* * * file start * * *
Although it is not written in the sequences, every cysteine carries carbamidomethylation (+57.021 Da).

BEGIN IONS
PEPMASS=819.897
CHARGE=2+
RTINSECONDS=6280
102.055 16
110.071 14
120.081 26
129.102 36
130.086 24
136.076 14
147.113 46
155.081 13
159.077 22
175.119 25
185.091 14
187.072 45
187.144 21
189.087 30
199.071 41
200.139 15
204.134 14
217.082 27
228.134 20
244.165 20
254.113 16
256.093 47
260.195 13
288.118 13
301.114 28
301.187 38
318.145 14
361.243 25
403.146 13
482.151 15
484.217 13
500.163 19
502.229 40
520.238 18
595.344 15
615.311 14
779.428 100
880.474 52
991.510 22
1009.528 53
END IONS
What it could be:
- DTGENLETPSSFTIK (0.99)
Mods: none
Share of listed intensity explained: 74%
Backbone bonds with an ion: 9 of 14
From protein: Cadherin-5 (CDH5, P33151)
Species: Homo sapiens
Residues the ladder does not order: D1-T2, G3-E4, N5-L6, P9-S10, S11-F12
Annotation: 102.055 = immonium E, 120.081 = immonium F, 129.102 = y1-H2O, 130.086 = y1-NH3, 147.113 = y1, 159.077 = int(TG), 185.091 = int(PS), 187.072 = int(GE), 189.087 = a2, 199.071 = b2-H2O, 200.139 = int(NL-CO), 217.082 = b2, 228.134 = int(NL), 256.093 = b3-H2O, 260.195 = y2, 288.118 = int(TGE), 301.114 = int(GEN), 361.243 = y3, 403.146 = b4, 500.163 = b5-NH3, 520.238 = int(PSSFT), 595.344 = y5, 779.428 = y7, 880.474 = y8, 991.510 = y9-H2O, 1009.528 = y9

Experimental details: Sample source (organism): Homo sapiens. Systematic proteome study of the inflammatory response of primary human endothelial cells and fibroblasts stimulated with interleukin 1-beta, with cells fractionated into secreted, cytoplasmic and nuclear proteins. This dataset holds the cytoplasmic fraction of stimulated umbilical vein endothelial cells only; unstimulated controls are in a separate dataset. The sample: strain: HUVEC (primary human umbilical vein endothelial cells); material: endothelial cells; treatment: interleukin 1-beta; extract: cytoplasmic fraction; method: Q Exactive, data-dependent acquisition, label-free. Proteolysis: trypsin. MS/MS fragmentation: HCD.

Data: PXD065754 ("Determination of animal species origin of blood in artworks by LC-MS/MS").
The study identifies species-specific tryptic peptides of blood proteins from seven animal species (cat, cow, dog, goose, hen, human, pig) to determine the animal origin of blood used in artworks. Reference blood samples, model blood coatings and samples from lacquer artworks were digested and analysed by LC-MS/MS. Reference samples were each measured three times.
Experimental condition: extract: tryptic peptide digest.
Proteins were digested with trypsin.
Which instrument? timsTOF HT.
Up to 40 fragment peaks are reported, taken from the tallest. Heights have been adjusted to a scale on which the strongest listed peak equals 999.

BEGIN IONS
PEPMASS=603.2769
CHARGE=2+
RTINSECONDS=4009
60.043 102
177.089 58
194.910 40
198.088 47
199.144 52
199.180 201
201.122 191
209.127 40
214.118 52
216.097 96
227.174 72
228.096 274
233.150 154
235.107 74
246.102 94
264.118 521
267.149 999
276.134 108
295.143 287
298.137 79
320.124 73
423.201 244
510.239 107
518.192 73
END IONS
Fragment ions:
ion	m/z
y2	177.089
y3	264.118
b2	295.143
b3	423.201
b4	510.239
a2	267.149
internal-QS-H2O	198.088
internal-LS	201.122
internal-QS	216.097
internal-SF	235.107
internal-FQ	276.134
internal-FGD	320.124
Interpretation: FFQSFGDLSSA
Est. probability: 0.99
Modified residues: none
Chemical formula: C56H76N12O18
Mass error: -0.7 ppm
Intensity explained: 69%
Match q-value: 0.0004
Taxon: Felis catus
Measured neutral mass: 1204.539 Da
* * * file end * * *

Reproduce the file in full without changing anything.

Although it is not written in the sequences, every cysteine carries carbamidomethylation (+57.021 Da).

BEGIN IONS
PEPMASS=819.897
CHARGE=2+
RTINSECONDS=6280
102.055 16
110.071 14
120.081 26
129.102 36
130.086 24
136.076 14
147.113 46
155.081 13
159.077 22
175.119 25
185.091 14
187.072 45
187.144 21
189.087 30
199.071 41
200.139 15
204.134 14
217.082 27
228.134 20
244.165 20
254.113 16
256.093 47
260.195 13
288.118 13
301.114 28
301.187 38
318.145 14
361.243 25
403.146 13
482.151 15
484.217 13
500.163 19
502.229 40
520.238 18
595.344 15
615.311 14
779.428 100
880.474 52
991.510 22
1009.528 53
END IONS
What it could be:
- DTGENLETPSSFTIK (0.99)
Mods: none
Share of listed intensity explained: 74%
Backbone bonds with an ion: 9 of 14
From protein: Cadherin-5 (CDH5, P33151)
Species: Homo sapiens
Residues the ladder does not order: D1-T2, G3-E4, N5-L6, P9-S10, S11-F12
Annotation: 102.055 = immonium E, 120.081 = immonium F, 129.102 = y1-H2O, 130.086 = y1-NH3, 147.113 = y1, 159.077 = int(TG), 185.091 = int(PS), 187.072 = int(GE), 189.087 = a2, 199.071 = b2-H2O, 200.139 = int(NL-CO), 217.082 = b2, 228.134 = int(NL), 256.093 = b3-H2O, 260.195 = y2, 288.118 = int(TGE), 301.114 = int(GEN), 361.243 = y3, 403.146 = b4, 500.163 = b5-NH3, 520.238 = int(PSSFT), 595.344 = y5, 779.428 = y7, 880.474 = y8, 991.510 = y9-H2O, 1009.528 = y9

Experimental details: Sample source (organism): Homo sapiens. Systematic proteome study of the inflammatory response of primary human endothelial cells and fibroblasts stimulated with interleukin 1-beta, with cells fractionated into secreted, cytoplasmic and nuclear proteins. This dataset holds the cytoplasmic fraction of stimulated umbilical vein endothelial cells only; unstimulated controls are in a separate dataset. The sample: strain: HUVEC (primary human umbilical vein endothelial cells); material: endothelial cells; treatment: interleukin 1-beta; extract: cytoplasmic fraction; method: Q Exactive, data-dependent acquisition, label-free. Proteolysis: trypsin. MS/MS fragmentation: HCD.

Data: PXD065754 ("Determination of animal species origin of blood in artworks by LC-MS/MS").
The study identifies species-specific tryptic peptides of blood proteins from seven animal species (cat, cow, dog, goose, hen, human, pig) to determine the animal origin of blood used in artworks. Reference blood samples, model blood coatings and samples from lacquer artworks were digested and analysed by LC-MS/MS. Reference samples were each measured three times.
Experimental condition: extract: tryptic peptide digest.
Proteins were digested with trypsin.
Which instrument? timsTOF HT.
Up to 40 fragment peaks are reported, taken from the tallest. Heights have been adjusted to a scale on which the strongest listed peak equals 999.

BEGIN IONS
PEPMASS=603.2769
CHARGE=2+
RTINSECONDS=4009
60.043 102
177.089 58
194.910 40
198.088 47
199.144 52
199.180 201
201.122 191
209.127 40
214.118 52
216.097 96
227.174 72
228.096 274
233.150 154
235.107 74
246.102 94
264.118 521
267.149 999
276.134 108
295.143 287
298.137 79
320.124 73
423.201 244
510.239 107
518.192 73
END IONS
Fragment ions:
ion	m/z
y2	177.089
y3	264.118
b2	295.143
b3	423.201
b4	510.239
a2	267.149
internal-QS-H2O	198.088
internal-LS	201.122
internal-QS	216.097
internal-SF	235.107
internal-FQ	276.134
internal-FGD	320.124
Interpretation: FFQSFGDLSSA
Est. probability: 0.99
Modified residues: none
Chemical formula: C56H76N12O18
Mass error: -0.7 ppm
Intensity explained: 69%
Match q-value: 0.0004
Taxon: Felis catus
Measured neutral mass: 1204.539 Da